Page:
The surname Leefe has two distinct possible entomological origins. Firstly, the name could have been derived from the Old English
"Leofa" and/or "Leofe", both meaning "Dear" or "Beloved." Secondly, the name could have been a topographical name for someone who lived in a densely foliated area from the Middle English word "leaf."
from ancient times.
This web page shows only a small excerpt of our Leefe research.Another 125 words (9 lines of text) covering the years 1198, 1273, 1279, 1318, 1327, 1377, 1677, and 1754 are included under the topic Early Leefe History in all our PDF Extended History products and printed products wherever possible.
Before English spelling was standardized a few hundred
years ago, spelling variations
of names were a common occurrence. Elements of Latin, French and other languages became incorporated into English through the Middle Ages, and name spellings changed even among the literate. The variations of the surname Leefe include Leaf, Leaff, Leaffe, Leafe, Leif, Lief, Life, Lef, Leof, Leefe, Leve and many more.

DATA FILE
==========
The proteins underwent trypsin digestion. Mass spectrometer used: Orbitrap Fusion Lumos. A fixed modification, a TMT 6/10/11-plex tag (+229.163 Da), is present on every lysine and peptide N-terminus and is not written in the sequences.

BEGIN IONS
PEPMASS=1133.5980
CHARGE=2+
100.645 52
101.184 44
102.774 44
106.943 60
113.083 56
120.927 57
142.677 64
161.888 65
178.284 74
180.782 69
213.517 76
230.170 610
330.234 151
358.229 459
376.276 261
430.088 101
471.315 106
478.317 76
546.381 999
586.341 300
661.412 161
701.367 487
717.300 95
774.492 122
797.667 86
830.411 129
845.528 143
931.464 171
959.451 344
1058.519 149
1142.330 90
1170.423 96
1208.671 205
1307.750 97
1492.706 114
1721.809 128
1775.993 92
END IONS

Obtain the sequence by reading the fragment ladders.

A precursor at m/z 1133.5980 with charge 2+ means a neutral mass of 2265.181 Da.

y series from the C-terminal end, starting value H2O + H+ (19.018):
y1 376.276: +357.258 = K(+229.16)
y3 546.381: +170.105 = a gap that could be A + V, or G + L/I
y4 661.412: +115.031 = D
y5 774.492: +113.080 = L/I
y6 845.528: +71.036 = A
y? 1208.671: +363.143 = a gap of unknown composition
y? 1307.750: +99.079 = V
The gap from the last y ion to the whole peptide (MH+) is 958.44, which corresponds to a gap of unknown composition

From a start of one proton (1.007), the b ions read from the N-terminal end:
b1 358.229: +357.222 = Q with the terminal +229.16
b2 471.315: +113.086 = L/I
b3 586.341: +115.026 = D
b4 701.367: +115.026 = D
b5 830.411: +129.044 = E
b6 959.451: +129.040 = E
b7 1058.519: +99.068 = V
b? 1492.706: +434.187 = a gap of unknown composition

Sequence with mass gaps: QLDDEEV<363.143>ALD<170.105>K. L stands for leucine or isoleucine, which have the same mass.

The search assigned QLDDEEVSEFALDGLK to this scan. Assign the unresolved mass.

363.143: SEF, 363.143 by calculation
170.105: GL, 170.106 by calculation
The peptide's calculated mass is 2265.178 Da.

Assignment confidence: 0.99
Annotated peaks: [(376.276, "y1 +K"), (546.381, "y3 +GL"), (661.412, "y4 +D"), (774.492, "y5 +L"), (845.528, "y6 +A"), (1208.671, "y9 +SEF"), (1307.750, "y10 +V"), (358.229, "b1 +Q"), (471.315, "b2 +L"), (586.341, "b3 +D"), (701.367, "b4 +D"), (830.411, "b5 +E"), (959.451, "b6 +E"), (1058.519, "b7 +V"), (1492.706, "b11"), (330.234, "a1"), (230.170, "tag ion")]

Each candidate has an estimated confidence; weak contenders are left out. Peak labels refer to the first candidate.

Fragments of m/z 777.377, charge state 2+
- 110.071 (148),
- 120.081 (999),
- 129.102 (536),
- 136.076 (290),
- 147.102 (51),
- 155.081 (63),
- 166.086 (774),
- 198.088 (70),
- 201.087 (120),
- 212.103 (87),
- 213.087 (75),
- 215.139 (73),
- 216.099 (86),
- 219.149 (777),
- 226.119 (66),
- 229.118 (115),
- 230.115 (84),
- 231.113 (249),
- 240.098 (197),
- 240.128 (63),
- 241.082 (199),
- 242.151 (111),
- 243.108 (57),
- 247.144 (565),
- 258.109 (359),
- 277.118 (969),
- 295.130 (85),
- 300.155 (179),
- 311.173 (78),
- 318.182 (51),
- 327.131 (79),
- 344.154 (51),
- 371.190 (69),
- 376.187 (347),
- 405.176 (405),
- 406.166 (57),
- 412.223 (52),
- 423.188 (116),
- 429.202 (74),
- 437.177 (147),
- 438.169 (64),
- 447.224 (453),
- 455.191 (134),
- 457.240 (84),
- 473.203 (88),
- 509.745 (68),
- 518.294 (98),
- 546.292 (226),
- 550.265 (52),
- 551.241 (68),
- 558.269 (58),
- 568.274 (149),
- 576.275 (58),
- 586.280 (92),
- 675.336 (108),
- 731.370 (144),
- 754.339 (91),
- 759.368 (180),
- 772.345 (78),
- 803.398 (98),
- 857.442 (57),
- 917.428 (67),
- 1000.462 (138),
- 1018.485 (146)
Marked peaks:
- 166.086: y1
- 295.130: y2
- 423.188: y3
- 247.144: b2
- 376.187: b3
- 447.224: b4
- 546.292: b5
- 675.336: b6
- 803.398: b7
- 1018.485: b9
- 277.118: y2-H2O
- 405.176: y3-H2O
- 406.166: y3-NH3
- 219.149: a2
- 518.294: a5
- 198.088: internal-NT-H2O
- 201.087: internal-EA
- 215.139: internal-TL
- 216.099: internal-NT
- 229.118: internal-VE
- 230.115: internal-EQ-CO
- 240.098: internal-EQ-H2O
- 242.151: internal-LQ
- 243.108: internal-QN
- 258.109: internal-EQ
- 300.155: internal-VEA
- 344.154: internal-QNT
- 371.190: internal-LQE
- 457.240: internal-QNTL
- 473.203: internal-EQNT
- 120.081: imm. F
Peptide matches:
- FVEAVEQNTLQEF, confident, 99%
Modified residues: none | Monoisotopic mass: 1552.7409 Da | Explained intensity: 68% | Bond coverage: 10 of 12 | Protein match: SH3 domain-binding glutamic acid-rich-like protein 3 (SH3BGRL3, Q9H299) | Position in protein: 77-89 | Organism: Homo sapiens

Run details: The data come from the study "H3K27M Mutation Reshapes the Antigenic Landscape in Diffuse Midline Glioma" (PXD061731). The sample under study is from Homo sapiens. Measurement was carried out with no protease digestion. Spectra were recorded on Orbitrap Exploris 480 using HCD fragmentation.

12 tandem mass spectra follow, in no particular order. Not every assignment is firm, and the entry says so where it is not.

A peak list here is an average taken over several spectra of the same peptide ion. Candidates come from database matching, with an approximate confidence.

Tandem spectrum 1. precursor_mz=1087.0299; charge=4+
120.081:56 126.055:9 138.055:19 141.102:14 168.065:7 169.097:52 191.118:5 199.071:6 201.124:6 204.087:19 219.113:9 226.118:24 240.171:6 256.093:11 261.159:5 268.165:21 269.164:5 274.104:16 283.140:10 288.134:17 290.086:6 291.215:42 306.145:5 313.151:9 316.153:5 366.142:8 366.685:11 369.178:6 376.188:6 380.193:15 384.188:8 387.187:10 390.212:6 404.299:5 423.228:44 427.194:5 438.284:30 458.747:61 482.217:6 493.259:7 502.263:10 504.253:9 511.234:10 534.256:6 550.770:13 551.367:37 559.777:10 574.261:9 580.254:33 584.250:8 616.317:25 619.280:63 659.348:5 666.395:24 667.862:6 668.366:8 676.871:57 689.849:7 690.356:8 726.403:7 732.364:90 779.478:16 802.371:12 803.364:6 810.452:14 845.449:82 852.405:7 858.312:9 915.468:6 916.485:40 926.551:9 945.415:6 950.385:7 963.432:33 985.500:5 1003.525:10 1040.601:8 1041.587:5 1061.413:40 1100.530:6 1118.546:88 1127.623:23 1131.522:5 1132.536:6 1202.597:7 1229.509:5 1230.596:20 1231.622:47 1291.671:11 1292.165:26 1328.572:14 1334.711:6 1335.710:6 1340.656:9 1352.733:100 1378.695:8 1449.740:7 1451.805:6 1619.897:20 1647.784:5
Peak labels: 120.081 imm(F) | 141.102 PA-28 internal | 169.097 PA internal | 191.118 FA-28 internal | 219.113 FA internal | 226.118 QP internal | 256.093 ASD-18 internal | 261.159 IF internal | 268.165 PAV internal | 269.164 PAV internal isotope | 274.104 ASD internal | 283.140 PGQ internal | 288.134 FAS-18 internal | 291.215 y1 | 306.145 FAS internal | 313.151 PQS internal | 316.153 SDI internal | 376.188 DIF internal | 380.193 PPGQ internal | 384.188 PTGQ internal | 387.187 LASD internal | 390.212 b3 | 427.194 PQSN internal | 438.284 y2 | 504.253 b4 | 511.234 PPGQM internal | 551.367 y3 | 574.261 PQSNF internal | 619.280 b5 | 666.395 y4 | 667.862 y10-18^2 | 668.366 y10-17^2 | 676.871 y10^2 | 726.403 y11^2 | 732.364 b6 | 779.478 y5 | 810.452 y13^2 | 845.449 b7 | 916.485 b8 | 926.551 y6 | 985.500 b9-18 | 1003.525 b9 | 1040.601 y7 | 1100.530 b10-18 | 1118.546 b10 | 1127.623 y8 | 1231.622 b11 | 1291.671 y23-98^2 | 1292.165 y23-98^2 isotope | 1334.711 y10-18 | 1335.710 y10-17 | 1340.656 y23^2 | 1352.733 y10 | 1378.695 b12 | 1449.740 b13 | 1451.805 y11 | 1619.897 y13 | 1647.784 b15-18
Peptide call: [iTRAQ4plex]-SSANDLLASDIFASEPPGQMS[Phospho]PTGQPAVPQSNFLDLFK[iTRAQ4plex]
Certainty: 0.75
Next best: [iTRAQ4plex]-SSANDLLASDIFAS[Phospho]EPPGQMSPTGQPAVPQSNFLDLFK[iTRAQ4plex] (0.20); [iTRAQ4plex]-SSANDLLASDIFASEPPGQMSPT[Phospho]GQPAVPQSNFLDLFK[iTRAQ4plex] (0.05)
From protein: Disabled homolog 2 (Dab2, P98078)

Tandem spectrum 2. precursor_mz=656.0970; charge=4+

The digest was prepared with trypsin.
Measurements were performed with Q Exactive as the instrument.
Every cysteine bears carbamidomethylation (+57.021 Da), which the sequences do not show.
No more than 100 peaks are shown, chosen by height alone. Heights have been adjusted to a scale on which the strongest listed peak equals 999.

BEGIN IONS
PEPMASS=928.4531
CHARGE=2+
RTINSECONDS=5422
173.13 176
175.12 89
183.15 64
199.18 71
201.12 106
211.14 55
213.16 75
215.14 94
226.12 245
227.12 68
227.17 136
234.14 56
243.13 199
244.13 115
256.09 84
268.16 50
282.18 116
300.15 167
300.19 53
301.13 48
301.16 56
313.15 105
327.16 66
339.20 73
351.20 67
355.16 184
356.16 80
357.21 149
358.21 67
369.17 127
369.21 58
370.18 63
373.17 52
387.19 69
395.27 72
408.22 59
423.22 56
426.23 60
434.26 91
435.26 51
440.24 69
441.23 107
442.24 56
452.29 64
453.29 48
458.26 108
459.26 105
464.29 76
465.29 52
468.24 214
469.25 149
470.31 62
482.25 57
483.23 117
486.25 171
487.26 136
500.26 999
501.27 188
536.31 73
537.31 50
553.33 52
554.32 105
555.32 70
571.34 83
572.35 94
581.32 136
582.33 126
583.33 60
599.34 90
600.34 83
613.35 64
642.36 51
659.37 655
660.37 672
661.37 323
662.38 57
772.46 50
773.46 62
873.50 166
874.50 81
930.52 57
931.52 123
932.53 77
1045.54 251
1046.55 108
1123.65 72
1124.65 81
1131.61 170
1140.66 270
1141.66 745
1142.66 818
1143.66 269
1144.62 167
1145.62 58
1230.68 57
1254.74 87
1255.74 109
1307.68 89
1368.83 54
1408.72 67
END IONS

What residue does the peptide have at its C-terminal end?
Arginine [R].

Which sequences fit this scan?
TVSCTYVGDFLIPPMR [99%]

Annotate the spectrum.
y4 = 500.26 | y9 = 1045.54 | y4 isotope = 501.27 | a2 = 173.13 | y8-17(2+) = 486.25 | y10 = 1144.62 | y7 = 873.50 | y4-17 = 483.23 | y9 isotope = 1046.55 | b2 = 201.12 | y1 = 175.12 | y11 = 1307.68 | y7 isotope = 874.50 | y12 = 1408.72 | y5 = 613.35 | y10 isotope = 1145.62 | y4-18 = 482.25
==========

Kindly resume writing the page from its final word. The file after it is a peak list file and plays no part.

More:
A great wave of immigration to the New World was the result of the enormous political and religious disarray that struck England
at that time. Families left for the New World in extremely large numbers. The long journey was the end of many immigrants and many more arrived sick and starving. Still, those who made it were rewarded with an opportunity far greater than they had known at home in England
. These emigrant families went on to make significant contributions to these emerging colonies in which they settled. Some of the first North American settlers carried this name or one of its variants: John Leaff who sailed to Virginia in 1663; Henry Leaf who arrived in Barbados in 1663; Sarah Leaffe who arrived in Maryland in 1679; and Dennis Leaf who sailed to Pennsylvania in 1865..